Wet Macular Degeneration Treatment

A  wet macular degeneration treatment diagnosis might seem like you have no options, but today’s technological advancements have come a long way. For people diagnosed with wet macular degeneration, there are treatments available. While there is no cure, these treatments can slow (if not stop) the progression of AMD and sometimes restore a little sight in the process. 

Most wet macular degeneration treatments aim to seal off the blood vessels leaking and causing your distorted vision. Then, preventative measures are taken to keep these vessels from growing back. Repeated treatments are common with wet macular degeneration. While some are spaced further apart, most are close together for better effectiveness. 

It is important to discuss your treatment options with your physician. Not all treatments can be used — it all depends on your age, health and the stage of your wet macular degeneration. Your specialist can prescribe the best course of treatment based on your particular needs. 

Early detection is the most important with AMD. The faster it is detected and treatments are applied, the more likely you are to slow the progression of AMD.


Common Wet Macular Degeneration Treatments 

Macugen

This is an antiangiogenic treatment approved by the FDA. It has been shown to be 70 percent effective in most cases, but it will not restore vision – it only stops the progression of AMD. Macugen is often used in combination with other treatments for AMD.

Avastin

This drug was originally designed to treat colon cancer, but stops the blood vessels from leaking and growing back. It has had promising results for wet macular degeneration patients.

Eylea

This drug is injected every other month into the eye. It does cause some discomfort, but has been shown effective at stopping the progression of wet macular degeneration. Patients must be monitored closely with this drug, because some patients may have intraocular pressure as a side effect.

Cold Laser Treatments

Cold laser treatments, like Photodynamic Therapy, are not used as frequently as drug treatments, but they can be used in combination with medications to slow or stop the progression of AMD. 

Coping with Wet Macular Degeneration

While there is no cure for wet macular degeneration, there are plenty of assistive technologies and devices that can help you live with AMD. Because macular degeneration often starts by making it difficult to see straight lines, you may want to invest in apps that help make seeing small print and fine lines easier. VO Timer, for example, is an app that helps you tell the time, set timers and even offers a voice command feature so that you can clearly see and stay on schedule. This is a paid app,  you can purchase it through our low vision apps page here.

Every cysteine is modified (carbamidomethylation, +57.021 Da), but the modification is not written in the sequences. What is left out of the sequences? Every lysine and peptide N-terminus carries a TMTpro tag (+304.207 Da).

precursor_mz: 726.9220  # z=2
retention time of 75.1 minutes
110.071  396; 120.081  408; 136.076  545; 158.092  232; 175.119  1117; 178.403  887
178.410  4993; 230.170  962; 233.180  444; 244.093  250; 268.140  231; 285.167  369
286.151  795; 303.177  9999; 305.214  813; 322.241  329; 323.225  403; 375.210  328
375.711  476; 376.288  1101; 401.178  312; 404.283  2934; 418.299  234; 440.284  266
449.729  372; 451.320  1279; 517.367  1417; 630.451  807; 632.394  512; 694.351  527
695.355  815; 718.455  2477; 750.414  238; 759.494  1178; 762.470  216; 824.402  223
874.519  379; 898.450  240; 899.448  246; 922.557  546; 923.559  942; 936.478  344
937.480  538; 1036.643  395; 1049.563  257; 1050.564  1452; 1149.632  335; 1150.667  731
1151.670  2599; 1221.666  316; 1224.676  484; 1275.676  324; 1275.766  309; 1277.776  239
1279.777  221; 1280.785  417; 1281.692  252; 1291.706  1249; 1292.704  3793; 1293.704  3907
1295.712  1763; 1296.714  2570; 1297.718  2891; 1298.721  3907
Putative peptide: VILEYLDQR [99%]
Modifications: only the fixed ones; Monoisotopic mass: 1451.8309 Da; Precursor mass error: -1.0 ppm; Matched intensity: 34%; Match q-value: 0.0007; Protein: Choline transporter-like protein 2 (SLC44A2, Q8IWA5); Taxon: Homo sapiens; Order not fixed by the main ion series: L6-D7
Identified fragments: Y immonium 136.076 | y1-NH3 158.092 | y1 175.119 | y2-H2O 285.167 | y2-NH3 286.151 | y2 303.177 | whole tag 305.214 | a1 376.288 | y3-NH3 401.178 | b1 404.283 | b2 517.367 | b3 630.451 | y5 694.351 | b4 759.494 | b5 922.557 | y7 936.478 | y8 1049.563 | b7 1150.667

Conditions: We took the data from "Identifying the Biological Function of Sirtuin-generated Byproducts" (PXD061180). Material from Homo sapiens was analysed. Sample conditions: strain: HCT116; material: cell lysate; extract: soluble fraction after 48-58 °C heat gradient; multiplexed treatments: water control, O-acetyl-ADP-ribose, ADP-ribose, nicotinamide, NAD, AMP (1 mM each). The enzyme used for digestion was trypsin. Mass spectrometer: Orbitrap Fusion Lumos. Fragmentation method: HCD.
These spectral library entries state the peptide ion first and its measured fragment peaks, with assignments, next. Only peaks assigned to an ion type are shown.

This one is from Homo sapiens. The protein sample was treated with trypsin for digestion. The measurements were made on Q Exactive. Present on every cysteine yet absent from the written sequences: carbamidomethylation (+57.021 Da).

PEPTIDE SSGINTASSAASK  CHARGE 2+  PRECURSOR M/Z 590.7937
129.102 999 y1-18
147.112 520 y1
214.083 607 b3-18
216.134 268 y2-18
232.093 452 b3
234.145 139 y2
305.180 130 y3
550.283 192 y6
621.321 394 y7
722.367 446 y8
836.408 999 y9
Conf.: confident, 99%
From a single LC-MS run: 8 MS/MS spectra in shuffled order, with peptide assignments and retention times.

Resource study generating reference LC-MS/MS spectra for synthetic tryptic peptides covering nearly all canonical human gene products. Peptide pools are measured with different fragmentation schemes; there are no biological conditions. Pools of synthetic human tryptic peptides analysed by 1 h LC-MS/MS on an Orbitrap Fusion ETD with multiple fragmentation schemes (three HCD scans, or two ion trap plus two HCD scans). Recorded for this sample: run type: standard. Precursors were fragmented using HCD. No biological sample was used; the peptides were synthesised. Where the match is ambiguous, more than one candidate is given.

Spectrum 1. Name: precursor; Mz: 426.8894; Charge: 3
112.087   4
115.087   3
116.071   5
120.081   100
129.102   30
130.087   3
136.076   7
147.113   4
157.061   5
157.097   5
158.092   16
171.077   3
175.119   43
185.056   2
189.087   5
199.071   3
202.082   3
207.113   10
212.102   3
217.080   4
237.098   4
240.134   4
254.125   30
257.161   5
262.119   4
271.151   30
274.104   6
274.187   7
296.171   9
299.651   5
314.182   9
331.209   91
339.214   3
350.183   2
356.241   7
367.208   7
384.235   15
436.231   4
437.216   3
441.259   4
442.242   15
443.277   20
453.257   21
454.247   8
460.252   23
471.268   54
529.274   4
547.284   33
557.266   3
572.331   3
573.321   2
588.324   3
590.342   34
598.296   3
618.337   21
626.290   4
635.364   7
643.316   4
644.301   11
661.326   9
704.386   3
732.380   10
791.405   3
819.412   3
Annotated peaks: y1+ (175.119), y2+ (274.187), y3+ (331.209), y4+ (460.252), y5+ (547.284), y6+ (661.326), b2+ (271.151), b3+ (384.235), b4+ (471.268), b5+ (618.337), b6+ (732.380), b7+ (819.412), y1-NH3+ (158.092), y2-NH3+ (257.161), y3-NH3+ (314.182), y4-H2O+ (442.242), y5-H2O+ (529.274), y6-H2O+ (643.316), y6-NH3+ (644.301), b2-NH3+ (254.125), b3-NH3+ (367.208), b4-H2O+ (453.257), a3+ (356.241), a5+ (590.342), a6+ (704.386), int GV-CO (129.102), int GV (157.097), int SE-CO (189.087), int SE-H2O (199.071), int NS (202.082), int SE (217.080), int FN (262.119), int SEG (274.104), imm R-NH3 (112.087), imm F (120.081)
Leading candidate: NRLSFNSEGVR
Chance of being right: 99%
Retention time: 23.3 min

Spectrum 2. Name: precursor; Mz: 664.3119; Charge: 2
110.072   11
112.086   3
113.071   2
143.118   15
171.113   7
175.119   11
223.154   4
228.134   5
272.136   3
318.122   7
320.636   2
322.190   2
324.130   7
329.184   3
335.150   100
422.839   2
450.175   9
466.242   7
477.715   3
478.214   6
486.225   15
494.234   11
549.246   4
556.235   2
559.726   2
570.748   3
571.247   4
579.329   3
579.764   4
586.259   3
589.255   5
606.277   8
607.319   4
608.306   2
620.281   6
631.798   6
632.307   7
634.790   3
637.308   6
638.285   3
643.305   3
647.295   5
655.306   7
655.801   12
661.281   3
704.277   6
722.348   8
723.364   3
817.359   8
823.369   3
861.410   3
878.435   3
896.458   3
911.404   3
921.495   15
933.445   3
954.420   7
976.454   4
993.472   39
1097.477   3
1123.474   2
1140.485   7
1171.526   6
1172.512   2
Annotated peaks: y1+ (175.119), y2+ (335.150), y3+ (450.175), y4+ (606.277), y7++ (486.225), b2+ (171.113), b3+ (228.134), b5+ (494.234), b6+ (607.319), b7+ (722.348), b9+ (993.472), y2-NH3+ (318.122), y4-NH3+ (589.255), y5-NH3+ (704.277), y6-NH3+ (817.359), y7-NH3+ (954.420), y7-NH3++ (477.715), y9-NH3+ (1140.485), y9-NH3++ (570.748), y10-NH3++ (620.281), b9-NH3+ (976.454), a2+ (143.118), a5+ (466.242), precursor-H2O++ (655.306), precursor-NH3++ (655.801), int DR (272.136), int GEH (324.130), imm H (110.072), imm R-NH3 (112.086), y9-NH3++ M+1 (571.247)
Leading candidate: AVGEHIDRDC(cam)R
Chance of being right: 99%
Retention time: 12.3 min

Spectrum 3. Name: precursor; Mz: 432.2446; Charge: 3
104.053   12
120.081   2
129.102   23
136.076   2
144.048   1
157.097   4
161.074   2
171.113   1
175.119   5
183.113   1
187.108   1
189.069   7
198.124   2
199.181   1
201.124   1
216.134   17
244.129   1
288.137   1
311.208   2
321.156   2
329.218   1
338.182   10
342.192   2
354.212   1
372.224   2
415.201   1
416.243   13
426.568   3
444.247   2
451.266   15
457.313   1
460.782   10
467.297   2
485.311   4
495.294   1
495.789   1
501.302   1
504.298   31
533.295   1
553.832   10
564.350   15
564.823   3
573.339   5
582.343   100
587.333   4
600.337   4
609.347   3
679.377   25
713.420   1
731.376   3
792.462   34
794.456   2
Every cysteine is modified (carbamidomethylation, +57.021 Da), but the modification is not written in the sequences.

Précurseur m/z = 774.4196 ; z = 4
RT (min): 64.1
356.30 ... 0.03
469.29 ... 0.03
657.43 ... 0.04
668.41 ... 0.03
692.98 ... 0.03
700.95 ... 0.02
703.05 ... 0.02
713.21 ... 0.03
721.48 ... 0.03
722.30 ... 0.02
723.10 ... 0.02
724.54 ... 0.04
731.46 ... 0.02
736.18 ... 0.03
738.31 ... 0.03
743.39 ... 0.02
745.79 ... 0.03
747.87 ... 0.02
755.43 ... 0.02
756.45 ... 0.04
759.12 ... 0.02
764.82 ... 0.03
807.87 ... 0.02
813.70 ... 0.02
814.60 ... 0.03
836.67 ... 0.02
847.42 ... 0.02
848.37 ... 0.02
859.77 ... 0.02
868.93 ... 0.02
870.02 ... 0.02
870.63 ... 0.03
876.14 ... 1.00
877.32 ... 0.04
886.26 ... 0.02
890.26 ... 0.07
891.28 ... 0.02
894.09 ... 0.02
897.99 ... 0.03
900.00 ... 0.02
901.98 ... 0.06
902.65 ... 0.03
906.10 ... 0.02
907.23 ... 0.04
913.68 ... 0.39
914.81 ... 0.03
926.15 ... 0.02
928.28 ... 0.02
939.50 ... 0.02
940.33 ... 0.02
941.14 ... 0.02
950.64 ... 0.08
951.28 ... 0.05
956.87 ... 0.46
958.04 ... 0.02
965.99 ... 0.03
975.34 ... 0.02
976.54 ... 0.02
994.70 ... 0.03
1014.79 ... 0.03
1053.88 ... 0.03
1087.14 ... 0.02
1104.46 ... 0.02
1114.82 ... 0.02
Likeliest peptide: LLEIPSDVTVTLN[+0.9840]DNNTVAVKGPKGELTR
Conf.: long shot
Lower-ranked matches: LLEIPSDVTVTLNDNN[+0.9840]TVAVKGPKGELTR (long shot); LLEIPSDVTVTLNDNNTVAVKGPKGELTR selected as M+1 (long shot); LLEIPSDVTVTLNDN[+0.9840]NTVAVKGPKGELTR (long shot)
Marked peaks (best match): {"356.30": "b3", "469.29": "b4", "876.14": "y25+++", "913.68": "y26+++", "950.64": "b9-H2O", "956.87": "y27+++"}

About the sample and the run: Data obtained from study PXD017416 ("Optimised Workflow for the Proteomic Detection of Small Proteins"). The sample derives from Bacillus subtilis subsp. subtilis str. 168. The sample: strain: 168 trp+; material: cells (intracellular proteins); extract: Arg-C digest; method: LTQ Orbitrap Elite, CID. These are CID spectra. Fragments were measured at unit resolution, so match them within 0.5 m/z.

Promising Tufts University Study

Recently, a study at Tufts University in Massachusetts revealed the possibility of more effective AMD treatments. Using mice, the study revealed how AMD damaged eyes were repaired by pyridoxalphosphate-6-azophenyl-2',4'-disulfonic acid (PPADS).

Wet macular degeneration occurs when new blood vessels begin to grow under the macula, which eventually leak blood and fluid, damaging the retina.

This new research shows that PPADS may help inhibit the growth of these new blood vessels.

As these studies continue, researchers hope to eventually produce eye drops that would consist of something more refined than PPADS so that patients would have no need to endure painful eye injections.

Nutrition

The famous National Eye Institute study released in 2001 (and a second one in 2006) called Age-Related Eye Disease Study (AREDS) revealed how taking a specific vitamin and antioxidant formula of copper, zinc, beta-carotene, Vitamins C & E, Omega-3, and lutein/zeaxanthin helps to decrease the progression of macular degeneration.

Technology as a Wet Macular Degeneration Treatment

Rarely is this looked at as a “treatment”, but in essence, it really is. Like you, I also live with low vision. Rather than AMD, mine is caused by Angioid streaks, which is a rare genetic form of macular degeneration.

My point is that I’ve learned to deal with my disease by mastering the technology we all have at our disposal.

It’s possible to live an independent lifestyle despite your low vision. Through the use of talking technology, medication bottle label readers, food label readers, computer screen readers and magnifiers, etc, you and I can live empowering lives.

If you’d like to learn more about all the technology available to make your life easier, fill out the form below and I’ll send it right out to you.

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